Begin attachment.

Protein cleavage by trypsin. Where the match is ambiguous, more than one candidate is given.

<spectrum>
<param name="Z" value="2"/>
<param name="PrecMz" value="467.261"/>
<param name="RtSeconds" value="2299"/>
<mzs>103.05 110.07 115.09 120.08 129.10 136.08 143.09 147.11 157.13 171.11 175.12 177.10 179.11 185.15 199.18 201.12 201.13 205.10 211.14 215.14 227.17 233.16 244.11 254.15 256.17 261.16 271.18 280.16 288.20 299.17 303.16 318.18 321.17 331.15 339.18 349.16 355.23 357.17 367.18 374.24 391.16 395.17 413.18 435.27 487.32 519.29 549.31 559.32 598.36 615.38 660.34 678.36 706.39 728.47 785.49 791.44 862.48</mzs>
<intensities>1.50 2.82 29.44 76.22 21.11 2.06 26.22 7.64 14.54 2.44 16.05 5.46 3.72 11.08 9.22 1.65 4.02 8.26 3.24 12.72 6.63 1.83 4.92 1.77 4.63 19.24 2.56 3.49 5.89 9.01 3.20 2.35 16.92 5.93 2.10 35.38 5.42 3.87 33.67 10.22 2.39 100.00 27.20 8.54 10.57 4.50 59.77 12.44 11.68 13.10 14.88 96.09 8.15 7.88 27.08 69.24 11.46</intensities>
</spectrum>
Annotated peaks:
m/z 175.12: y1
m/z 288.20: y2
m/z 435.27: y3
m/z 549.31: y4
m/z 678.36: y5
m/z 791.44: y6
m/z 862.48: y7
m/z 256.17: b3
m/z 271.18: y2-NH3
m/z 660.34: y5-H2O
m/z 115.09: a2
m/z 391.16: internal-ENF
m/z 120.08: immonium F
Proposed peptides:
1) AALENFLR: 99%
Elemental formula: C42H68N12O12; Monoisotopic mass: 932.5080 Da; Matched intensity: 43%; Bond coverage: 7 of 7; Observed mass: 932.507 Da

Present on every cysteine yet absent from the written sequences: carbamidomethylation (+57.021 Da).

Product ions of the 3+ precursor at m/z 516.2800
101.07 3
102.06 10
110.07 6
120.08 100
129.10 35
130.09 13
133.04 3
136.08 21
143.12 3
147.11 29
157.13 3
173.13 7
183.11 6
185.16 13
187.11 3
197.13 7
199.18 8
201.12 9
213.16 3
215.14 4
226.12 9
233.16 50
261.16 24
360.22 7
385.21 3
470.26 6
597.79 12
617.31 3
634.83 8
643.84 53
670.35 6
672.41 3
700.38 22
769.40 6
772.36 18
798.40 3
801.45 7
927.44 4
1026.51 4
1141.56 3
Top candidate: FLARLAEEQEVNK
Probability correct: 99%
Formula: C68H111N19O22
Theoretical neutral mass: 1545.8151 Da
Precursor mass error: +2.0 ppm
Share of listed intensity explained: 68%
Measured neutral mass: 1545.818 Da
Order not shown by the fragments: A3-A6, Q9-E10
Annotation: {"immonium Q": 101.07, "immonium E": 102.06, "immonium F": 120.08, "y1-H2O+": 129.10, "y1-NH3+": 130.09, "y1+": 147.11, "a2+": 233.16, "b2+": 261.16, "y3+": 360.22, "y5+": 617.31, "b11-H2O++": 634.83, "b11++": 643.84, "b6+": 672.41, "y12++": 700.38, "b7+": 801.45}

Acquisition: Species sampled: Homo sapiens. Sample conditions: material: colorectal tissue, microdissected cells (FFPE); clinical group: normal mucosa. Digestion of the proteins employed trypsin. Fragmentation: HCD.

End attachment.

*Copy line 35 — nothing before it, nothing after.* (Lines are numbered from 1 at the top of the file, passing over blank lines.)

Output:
136.08 21